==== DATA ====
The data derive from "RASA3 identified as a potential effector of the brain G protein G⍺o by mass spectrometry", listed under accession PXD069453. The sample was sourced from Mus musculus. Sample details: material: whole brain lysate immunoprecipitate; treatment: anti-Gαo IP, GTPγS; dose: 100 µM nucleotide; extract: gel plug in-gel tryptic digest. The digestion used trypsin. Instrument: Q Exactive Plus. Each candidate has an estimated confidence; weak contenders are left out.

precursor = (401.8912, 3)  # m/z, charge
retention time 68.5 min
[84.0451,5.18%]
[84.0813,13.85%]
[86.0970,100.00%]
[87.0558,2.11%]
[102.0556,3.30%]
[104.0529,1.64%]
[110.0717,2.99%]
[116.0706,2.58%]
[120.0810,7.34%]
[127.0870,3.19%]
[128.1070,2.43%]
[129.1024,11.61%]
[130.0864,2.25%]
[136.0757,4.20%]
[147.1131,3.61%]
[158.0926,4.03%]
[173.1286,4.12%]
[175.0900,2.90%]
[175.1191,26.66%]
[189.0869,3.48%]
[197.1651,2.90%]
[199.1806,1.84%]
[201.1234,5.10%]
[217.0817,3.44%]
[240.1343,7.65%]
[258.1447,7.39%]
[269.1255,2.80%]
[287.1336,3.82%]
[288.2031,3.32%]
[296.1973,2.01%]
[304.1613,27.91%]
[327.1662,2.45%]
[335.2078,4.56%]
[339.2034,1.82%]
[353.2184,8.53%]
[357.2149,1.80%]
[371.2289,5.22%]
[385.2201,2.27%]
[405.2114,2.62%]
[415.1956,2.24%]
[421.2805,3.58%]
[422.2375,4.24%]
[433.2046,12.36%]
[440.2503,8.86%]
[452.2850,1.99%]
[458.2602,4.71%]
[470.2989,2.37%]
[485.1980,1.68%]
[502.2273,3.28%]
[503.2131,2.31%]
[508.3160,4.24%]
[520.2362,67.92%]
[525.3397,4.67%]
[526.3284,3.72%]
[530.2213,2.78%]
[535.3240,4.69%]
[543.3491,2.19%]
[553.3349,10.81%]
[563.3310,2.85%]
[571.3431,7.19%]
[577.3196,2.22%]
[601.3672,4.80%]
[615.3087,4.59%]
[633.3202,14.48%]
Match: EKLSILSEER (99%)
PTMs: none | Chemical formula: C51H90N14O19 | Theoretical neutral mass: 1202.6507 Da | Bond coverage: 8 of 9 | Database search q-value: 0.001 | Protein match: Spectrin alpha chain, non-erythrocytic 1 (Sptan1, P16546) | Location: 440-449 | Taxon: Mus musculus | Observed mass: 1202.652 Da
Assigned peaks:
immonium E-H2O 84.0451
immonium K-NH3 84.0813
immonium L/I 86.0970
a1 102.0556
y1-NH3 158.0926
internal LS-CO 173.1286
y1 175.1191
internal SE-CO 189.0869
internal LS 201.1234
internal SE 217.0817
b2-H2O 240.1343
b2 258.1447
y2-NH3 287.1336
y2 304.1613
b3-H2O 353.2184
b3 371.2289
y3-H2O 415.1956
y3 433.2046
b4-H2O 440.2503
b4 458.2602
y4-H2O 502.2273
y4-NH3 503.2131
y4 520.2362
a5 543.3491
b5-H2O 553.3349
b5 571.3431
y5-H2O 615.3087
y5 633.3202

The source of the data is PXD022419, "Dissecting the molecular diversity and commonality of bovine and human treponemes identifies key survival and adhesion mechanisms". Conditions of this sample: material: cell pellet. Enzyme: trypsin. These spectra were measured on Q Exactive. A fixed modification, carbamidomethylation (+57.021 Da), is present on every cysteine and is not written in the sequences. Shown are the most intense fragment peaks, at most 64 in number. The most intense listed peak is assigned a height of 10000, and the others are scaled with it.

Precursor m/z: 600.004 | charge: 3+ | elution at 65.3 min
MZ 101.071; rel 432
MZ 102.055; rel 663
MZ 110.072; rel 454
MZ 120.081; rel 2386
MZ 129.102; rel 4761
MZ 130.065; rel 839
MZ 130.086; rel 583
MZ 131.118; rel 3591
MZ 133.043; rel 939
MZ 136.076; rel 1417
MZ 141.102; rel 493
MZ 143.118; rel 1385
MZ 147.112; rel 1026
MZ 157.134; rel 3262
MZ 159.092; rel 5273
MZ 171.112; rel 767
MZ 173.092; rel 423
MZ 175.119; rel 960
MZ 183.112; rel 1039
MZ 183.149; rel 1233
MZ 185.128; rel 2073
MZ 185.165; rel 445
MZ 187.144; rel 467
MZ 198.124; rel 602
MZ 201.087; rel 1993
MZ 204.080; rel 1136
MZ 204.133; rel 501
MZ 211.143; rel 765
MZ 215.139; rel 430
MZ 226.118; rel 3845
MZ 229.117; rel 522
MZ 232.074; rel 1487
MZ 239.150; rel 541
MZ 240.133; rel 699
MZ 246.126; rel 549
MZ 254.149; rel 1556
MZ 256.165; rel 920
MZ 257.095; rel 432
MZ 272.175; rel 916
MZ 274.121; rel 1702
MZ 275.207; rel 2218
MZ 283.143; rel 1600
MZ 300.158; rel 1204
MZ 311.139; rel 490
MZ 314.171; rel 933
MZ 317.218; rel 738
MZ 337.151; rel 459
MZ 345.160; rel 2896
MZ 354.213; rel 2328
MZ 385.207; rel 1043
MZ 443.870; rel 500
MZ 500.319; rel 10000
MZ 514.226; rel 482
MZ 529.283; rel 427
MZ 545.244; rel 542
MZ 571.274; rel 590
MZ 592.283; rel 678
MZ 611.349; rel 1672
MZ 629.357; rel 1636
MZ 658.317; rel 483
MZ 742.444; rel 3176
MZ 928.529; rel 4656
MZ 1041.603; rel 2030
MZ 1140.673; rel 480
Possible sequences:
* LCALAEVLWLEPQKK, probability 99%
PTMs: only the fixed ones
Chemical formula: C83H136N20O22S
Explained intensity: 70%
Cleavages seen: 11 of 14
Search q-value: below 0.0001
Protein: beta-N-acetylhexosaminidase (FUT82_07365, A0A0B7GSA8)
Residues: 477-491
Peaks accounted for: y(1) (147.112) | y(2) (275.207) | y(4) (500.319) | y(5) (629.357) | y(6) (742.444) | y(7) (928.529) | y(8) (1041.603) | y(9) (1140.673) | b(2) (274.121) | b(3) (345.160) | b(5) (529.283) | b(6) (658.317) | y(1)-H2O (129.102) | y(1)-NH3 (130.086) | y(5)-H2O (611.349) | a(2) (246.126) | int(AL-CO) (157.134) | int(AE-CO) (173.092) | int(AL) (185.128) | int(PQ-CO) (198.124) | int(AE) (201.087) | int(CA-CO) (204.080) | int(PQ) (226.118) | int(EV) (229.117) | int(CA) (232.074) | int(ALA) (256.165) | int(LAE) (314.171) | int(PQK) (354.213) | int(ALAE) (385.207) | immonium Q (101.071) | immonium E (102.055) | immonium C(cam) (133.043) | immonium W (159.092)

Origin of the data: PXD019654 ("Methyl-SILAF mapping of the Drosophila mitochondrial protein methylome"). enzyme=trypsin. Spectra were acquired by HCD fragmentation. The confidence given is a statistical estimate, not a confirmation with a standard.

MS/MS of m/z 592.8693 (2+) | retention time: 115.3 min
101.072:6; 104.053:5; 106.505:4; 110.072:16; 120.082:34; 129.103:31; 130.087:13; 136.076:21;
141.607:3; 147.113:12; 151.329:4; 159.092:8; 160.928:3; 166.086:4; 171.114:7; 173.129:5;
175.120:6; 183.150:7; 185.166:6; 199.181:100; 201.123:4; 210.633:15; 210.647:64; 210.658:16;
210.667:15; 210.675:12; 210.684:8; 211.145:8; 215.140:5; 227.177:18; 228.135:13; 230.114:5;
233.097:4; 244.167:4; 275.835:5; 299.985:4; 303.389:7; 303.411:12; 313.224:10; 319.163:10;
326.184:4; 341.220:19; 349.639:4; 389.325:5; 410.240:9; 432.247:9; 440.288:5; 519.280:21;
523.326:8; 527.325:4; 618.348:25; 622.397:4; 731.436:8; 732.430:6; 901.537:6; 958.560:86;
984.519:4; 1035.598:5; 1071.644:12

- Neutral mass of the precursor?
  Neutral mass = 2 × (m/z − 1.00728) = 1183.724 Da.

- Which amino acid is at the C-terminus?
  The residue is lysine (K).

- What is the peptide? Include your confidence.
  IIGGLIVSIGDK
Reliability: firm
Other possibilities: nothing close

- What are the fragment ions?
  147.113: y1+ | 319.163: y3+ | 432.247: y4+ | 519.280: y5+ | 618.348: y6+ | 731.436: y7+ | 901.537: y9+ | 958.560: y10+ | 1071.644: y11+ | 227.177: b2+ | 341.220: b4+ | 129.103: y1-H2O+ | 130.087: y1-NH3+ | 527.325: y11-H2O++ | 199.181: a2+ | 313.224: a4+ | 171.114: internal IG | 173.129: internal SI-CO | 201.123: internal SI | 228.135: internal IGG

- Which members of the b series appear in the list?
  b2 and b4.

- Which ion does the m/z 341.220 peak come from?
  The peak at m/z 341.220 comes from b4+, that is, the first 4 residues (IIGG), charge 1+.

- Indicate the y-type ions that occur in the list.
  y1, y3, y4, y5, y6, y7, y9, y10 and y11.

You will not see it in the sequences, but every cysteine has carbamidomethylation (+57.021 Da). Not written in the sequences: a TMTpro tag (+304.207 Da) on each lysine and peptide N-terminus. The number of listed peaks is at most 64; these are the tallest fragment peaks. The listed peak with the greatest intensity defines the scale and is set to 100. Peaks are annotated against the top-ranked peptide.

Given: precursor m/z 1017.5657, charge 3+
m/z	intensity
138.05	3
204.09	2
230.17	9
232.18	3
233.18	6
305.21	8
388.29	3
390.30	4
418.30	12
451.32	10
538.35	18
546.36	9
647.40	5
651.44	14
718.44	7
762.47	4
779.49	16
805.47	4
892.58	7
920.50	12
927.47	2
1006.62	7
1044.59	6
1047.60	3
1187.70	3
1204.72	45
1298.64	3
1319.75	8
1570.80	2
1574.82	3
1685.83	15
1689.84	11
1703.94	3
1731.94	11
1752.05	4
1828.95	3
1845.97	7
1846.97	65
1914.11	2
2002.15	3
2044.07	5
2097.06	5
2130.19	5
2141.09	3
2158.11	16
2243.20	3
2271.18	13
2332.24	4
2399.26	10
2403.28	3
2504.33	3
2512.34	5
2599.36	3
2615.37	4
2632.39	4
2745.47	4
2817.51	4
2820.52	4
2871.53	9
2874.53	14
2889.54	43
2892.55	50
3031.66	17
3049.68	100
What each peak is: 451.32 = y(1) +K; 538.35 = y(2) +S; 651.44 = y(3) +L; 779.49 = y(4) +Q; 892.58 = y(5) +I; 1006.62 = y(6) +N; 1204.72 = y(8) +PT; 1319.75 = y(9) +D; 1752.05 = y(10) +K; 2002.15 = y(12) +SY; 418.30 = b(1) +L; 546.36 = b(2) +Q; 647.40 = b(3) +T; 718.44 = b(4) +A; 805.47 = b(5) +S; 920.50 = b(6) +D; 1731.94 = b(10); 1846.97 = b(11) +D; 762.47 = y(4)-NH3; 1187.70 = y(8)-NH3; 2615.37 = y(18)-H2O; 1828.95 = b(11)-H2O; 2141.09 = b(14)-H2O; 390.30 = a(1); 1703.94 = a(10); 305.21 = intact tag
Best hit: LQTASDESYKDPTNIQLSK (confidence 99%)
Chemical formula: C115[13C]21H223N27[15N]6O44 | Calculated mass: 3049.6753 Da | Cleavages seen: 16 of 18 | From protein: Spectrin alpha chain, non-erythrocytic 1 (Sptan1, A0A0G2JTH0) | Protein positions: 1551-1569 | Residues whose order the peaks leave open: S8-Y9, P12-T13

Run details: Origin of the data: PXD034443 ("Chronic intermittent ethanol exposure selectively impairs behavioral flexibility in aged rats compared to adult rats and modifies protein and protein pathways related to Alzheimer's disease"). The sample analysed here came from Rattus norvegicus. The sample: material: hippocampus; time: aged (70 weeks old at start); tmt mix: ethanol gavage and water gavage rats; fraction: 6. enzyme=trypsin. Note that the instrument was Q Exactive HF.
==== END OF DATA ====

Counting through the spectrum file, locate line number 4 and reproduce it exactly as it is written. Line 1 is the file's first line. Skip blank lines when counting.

[84.0451,5.18%]